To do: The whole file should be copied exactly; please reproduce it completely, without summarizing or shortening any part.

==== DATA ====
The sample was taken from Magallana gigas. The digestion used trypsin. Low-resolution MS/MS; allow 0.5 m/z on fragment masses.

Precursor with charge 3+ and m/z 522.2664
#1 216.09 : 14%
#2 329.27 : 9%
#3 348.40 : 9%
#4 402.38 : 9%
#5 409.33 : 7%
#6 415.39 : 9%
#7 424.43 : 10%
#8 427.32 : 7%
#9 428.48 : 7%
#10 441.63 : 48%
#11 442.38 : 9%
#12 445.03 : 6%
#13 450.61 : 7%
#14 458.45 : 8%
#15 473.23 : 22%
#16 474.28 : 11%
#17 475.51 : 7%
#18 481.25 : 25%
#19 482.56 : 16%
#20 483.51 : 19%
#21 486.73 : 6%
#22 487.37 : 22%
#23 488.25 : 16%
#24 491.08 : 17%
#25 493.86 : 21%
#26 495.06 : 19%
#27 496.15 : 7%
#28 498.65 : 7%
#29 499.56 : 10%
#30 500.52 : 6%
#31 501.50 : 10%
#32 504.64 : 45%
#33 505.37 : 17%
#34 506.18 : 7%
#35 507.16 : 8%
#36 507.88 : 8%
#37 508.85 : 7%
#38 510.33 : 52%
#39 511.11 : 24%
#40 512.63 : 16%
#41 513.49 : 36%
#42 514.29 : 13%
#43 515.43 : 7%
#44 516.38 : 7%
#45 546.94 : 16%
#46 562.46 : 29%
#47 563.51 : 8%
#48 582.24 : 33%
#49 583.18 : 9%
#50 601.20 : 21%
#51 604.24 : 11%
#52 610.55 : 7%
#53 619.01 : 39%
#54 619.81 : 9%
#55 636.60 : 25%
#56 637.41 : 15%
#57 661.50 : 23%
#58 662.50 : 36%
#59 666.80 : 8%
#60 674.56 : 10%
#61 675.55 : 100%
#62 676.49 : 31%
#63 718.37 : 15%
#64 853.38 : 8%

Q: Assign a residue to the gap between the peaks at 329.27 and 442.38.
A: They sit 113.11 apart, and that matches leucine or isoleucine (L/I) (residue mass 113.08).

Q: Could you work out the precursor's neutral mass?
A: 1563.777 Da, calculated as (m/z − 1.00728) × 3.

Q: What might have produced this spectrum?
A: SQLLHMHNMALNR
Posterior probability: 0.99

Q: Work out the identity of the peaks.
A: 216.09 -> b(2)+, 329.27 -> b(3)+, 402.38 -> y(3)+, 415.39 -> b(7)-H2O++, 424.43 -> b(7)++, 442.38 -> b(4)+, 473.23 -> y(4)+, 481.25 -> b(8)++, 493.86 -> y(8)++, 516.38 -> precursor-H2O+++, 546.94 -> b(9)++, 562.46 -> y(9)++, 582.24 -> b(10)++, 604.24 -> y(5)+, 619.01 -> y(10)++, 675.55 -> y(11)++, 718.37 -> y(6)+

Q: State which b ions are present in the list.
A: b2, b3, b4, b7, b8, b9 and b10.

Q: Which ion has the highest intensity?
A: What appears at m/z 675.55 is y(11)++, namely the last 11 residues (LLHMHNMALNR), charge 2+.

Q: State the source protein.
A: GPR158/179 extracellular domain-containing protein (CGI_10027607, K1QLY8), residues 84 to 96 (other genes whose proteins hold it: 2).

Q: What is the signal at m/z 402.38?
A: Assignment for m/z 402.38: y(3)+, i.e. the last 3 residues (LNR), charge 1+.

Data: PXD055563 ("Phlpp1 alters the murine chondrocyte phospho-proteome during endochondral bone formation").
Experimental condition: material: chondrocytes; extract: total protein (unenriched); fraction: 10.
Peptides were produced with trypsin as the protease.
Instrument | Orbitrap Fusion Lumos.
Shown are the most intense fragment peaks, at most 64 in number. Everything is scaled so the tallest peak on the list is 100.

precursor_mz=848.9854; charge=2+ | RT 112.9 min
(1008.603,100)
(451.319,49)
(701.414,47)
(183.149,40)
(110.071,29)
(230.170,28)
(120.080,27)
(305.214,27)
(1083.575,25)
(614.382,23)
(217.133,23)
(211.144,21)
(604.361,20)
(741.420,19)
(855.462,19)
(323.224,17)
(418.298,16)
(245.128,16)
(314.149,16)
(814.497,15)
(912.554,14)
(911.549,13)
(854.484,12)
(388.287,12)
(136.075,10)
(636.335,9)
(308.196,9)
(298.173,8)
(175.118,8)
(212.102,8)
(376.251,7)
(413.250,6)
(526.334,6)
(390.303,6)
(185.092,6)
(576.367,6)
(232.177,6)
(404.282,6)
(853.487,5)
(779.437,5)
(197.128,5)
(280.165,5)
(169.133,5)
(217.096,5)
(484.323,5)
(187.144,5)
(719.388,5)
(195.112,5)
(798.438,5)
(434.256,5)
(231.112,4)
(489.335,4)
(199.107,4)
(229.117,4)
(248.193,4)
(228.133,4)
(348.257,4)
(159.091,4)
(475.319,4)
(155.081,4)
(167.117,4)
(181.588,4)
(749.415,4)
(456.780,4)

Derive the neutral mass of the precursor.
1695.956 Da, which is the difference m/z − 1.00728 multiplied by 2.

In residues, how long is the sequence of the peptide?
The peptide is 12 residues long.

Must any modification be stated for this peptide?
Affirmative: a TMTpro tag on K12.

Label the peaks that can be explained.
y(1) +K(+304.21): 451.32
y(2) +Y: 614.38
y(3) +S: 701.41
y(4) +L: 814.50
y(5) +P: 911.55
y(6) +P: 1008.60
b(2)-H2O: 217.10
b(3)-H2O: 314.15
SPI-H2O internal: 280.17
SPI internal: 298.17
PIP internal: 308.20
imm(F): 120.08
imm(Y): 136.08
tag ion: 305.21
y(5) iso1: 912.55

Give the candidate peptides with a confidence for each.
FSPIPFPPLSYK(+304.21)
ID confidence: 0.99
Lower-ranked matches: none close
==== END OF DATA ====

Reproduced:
The sample was taken from Magallana gigas. The digestion used trypsin. Low-resolution MS/MS; allow 0.5 m/z on fragment masses.

Precursor with charge 3+ and m/z 522.2664
#1 216.09 : 14%
#2 329.27 : 9%
#3 348.40 : 9%
#4 402.38 : 9%
#5 409.33 : 7%
#6 415.39 : 9%
#7 424.43 : 10%
#8 427.32 : 7%
#9 428.48 : 7%
#10 441.63 : 48%
#11 442.38 : 9%
#12 445.03 : 6%
#13 450.61 : 7%
#14 458.45 : 8%
#15 473.23 : 22%
#16 474.28 : 11%
#17 475.51 : 7%
#18 481.25 : 25%
#19 482.56 : 16%
#20 483.51 : 19%
#21 486.73 : 6%
#22 487.37 : 22%
#23 488.25 : 16%
#24 491.08 : 17%
#25 493.86 : 21%
#26 495.06 : 19%
#27 496.15 : 7%
#28 498.65 : 7%
#29 499.56 : 10%
#30 500.52 : 6%
#31 501.50 : 10%
#32 504.64 : 45%
#33 505.37 : 17%
#34 506.18 : 7%
#35 507.16 : 8%
#36 507.88 : 8%
#37 508.85 : 7%
#38 510.33 : 52%
#39 511.11 : 24%
#40 512.63 : 16%
#41 513.49 : 36%
#42 514.29 : 13%
#43 515.43 : 7%
#44 516.38 : 7%
#45 546.94 : 16%
#46 562.46 : 29%
#47 563.51 : 8%
#48 582.24 : 33%
#49 583.18 : 9%
#50 601.20 : 21%
#51 604.24 : 11%
#52 610.55 : 7%
#53 619.01 : 39%
#54 619.81 : 9%
#55 636.60 : 25%
#56 637.41 : 15%
#57 661.50 : 23%
#58 662.50 : 36%
#59 666.80 : 8%
#60 674.56 : 10%
#61 675.55 : 100%
#62 676.49 : 31%
#63 718.37 : 15%
#64 853.38 : 8%

Q: Assign a residue to the gap between the peaks at 329.27 and 442.38.
A: They sit 113.11 apart, and that matches leucine or isoleucine (L/I) (residue mass 113.08).

Q: Could you work out the precursor's neutral mass?
A: 1563.777 Da, calculated as (m/z − 1.00728) × 3.

Q: What might have produced this spectrum?
A: SQLLHMHNMALNR
Posterior probability: 0.99

Q: Work out the identity of the peaks.
A: 216.09 -> b(2)+, 329.27 -> b(3)+, 402.38 -> y(3)+, 415.39 -> b(7)-H2O++, 424.43 -> b(7)++, 442.38 -> b(4)+, 473.23 -> y(4)+, 481.25 -> b(8)++, 493.86 -> y(8)++, 516.38 -> precursor-H2O+++, 546.94 -> b(9)++, 562.46 -> y(9)++, 582.24 -> b(10)++, 604.24 -> y(5)+, 619.01 -> y(10)++, 675.55 -> y(11)++, 718.37 -> y(6)+

Q: State which b ions are present in the list.
A: b2, b3, b4, b7, b8, b9 and b10.

Q: Which ion has the highest intensity?
A: What appears at m/z 675.55 is y(11)++, namely the last 11 residues (LLHMHNMALNR), charge 2+.

Q: State the source protein.
A: GPR158/179 extracellular domain-containing protein (CGI_10027607, K1QLY8), residues 84 to 96 (other genes whose proteins hold it: 2).

Q: What is the signal at m/z 402.38?
A: Assignment for m/z 402.38: y(3)+, i.e. the last 3 residues (LNR), charge 1+.

Data: PXD055563 ("Phlpp1 alters the murine chondrocyte phospho-proteome during endochondral bone formation").
Experimental condition: material: chondrocytes; extract: total protein (unenriched); fraction: 10.
Peptides were produced with trypsin as the protease.
Instrument | Orbitrap Fusion Lumos.
Shown are the most intense fragment peaks, at most 64 in number. Everything is scaled so the tallest peak on the list is 100.

precursor_mz=848.9854; charge=2+ | RT 112.9 min
(1008.603,100)
(451.319,49)
(701.414,47)
(183.149,40)
(110.071,29)
(230.170,28)
(120.080,27)
(305.214,27)
(1083.575,25)
(614.382,23)
(217.133,23)
(211.144,21)
(604.361,20)
(741.420,19)
(855.462,19)
(323.224,17)
(418.298,16)
(245.128,16)
(314.149,16)
(814.497,15)
(912.554,14)
(911.549,13)
(854.484,12)
(388.287,12)
(136.075,10)
(636.335,9)
(308.196,9)
(298.173,8)
(175.118,8)
(212.102,8)
(376.251,7)
(413.250,6)
(526.334,6)
(390.303,6)
(185.092,6)
(576.367,6)
(232.177,6)
(404.282,6)
(853.487,5)
(779.437,5)
(197.128,5)
(280.165,5)
(169.133,5)
(217.096,5)
(484.323,5)
(187.144,5)
(719.388,5)
(195.112,5)
(798.438,5)
(434.256,5)
(231.112,4)
(489.335,4)
(199.107,4)
(229.117,4)
(248.193,4)
(228.133,4)
(348.257,4)
(159.091,4)
(475.319,4)
(155.081,4)
(167.117,4)
(181.588,4)
(749.415,4)
(456.780,4)

Derive the neutral mass of the precursor.
1695.956 Da, which is the difference m/z − 1.00728 multiplied by 2.

In residues, how long is the sequence of the peptide?
The peptide is 12 residues long.

Must any modification be stated for this peptide?
Affirmative: a TMTpro tag on K12.

Label the peaks that can be explained.
y(1) +K(+304.21): 451.32
y(2) +Y: 614.38
y(3) +S: 701.41
y(4) +L: 814.50
y(5) +P: 911.55
y(6) +P: 1008.60
b(2)-H2O: 217.10
b(3)-H2O: 314.15
SPI-H2O internal: 280.17
SPI internal: 298.17
PIP internal: 308.20
imm(F): 120.08
imm(Y): 136.08
tag ion: 305.21
y(5) iso1: 912.55

Give the candidate peptides with a confidence for each.
FSPIPFPPLSYK(+304.21)
ID confidence: 0.99
Lower-ranked matches: none close